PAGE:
Near the end of my first summer in Taiwan 台灣 I visited Bādǒuzi 八斗子, a rocky headland, coastal park, and major fishing port at the far eastern edge of Zhōngzhèng District 中正區, Keelung. I went there on impulse, not knowing what to expect, just to see what was out there. Google Maps and Taiwan’s excellent public transit system make random explorations like this almost effortless: pick a point of interest and follow the directions—the digital equivalent of throwing a dart at a map. This post features a selection of retouched photos from this expedition alongside the sort of explanatory text I wouldn’t have been able to write back in 2013. Fair warning for arachnophobes: this post contains several gratuitous photos of giant spiders and other creepy crawlies!
Pictured here is the historic Yeongdo Bridge (Yeongdodaegyo 영도대교 in Korean), originally built during Japanese colonial rule in 1934 as a single-leaf drawbridge to allow large vessels to pass. It was the first bridge connecting the island of Yeongdo with Busan and the rest of the Korean Peninsula. By the 1970s it no longer operated as a drawbridge but was restored to its former glory in 2013.
Intermodal shipping containers are strangely fascinating to me. I am, like most citizens of consumerist democracies, dimly aware of their contribution to the background hum of global trade, but I seldom have an opportunity to see them up close—not in their natural environment, anyway. Most ports have security measures that prevent laypeople from gallivanting around container yards for obvious reasons.
Nanfang’ao 南方澳 is a major fishing port in Sū'ào 蘇澳, Yilan, on the east coast of Taiwan 台灣. It is located just south of the end of the Lányáng Plain 蘭陽平原 where a rocky headland juts out into the ocean to form a natural harbour. It opened in 1923 after development by the Japanese colonial authorities and is now considered one of the top fishing ports in the nation, often ranking in third place by measures unknown to me, and is particularly known for its record-breaking mackerel catch. Part of why the port is so productive has to do with the nutrient-rich Kuroshio Current 黑潮 (literally “black stream”), which lies just offshore.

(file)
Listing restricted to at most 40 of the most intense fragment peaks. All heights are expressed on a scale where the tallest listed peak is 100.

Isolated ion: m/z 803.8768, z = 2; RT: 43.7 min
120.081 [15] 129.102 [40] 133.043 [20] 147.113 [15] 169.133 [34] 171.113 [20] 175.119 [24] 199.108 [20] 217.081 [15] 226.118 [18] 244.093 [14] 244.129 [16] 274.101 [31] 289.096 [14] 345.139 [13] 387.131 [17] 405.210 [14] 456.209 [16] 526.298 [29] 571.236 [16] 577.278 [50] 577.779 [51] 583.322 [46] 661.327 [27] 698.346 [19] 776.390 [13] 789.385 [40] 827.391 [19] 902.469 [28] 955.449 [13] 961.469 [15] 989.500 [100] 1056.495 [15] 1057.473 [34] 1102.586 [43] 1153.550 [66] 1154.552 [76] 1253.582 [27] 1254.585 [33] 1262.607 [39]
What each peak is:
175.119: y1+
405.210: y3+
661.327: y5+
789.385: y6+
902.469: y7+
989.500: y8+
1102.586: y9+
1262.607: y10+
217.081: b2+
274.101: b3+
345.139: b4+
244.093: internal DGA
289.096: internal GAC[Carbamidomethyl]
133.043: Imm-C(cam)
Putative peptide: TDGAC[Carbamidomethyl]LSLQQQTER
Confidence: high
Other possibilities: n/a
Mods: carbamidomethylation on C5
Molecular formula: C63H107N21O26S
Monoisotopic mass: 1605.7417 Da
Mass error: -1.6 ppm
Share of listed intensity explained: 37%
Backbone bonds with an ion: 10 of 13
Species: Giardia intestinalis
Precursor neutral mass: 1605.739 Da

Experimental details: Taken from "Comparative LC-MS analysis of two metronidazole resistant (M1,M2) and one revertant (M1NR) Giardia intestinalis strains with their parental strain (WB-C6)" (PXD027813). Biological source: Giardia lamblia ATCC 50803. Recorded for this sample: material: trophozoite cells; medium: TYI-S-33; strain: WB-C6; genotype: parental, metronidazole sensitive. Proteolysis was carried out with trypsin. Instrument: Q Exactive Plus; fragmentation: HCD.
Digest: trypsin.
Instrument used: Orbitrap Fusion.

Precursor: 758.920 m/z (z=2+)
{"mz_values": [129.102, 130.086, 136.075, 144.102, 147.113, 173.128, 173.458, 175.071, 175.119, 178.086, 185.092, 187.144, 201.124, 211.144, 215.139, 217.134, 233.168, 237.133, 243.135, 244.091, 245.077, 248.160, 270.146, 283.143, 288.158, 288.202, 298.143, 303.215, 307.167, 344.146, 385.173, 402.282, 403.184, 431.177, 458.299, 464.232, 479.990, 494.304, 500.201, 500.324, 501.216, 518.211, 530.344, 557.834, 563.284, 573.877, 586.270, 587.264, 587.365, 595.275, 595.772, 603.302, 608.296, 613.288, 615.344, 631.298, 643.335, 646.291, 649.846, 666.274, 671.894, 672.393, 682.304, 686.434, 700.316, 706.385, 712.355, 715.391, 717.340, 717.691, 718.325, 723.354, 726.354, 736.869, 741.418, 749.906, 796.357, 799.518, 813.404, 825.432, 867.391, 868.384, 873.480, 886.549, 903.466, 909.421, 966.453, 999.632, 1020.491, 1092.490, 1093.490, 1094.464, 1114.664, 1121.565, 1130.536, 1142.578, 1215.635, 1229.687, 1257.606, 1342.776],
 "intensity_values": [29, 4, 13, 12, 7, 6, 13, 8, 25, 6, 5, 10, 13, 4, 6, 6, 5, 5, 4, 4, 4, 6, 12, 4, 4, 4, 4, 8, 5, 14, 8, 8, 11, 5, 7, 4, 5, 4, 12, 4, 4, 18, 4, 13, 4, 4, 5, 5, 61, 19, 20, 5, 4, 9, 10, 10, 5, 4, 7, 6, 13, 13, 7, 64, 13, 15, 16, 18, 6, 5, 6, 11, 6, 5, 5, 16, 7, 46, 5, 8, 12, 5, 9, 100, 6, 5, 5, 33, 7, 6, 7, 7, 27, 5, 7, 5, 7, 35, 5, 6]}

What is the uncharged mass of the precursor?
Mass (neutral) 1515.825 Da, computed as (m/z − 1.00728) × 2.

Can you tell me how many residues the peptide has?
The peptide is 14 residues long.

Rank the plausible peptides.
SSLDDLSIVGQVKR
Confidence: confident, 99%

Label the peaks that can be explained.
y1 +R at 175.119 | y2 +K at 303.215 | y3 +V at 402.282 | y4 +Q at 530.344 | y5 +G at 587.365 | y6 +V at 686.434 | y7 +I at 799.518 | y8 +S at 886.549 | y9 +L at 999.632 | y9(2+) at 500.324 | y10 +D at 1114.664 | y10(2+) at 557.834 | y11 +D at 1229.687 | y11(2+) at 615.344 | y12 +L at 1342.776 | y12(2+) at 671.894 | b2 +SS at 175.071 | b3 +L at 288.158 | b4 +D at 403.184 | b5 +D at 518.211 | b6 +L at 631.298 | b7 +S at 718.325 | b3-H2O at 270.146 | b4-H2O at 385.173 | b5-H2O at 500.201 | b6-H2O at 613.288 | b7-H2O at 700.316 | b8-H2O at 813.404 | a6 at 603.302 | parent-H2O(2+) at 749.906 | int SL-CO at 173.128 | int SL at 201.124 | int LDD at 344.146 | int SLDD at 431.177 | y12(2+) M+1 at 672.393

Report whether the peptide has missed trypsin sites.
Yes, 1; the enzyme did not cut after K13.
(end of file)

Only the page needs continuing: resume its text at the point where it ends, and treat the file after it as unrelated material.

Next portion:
Today I visited Nanfang’ao in Sū'ào 蘇澳, one of the largest fishing ports in Taiwan 台灣. It is nestled between several low mountaintops on a peninsula in southern Yilan. The shipyards pictured here are easily seen from the wet market across the harbour. For more about this place be sure to check out the rest of my postcards from Nánfāng’ào 南方澳!
I met up with an old friend to hit the road in search of adventure today. And so we crossed the Ironworkers Memorial Bridge to the North Shore. We stopped in some random industrial area just off the Dollarton Highway then proceeded to Cates Park before entering Deep Cove. I figured it would be picturesque. Instead it was kind of dull and vaguely unwelcoming. We forged ahead to North Woodlands, which I only knew about from messing around with Google Maps. Turns out this remote community was even less welcoming than Deep Cove—virtually every vantage point was blocked by private homes. We snapped a few photos from the wharf and called it a day.
Captured on a walk around the harbour in Gibsons during my summer sojourn in 2010.